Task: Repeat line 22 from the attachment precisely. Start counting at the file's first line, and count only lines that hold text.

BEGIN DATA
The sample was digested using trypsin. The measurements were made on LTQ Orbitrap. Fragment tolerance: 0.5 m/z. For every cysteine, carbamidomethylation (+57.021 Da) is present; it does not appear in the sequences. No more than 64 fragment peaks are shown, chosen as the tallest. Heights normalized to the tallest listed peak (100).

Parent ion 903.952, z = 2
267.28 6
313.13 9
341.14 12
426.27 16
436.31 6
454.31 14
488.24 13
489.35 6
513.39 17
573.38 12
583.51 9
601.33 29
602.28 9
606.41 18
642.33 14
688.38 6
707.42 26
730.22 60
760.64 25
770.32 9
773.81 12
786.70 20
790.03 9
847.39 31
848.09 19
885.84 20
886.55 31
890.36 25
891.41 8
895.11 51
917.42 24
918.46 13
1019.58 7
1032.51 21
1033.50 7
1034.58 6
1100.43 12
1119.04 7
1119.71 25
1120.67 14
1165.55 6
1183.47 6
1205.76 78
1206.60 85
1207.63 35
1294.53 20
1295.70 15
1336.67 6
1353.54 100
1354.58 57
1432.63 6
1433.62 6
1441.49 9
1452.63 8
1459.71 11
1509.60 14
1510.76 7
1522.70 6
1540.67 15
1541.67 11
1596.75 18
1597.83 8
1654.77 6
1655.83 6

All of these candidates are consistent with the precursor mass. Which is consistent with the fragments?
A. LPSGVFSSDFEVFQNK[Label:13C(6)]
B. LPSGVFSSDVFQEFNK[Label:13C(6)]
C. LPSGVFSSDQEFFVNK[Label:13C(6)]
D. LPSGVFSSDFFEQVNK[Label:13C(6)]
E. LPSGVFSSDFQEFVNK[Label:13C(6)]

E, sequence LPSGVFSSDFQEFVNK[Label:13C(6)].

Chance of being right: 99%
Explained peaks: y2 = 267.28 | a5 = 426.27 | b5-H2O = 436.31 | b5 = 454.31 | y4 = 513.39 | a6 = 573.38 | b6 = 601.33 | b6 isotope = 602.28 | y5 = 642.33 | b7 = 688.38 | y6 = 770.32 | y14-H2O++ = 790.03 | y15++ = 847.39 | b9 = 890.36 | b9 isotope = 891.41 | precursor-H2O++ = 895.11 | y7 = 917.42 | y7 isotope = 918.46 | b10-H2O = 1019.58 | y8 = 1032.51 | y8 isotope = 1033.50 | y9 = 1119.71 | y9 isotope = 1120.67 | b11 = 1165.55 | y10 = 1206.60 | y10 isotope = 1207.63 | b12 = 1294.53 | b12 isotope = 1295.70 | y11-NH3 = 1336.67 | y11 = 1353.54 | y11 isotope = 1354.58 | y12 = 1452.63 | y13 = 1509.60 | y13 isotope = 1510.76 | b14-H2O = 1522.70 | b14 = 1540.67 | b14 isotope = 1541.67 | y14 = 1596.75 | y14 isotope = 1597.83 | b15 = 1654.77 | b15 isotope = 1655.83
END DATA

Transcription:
770.32 9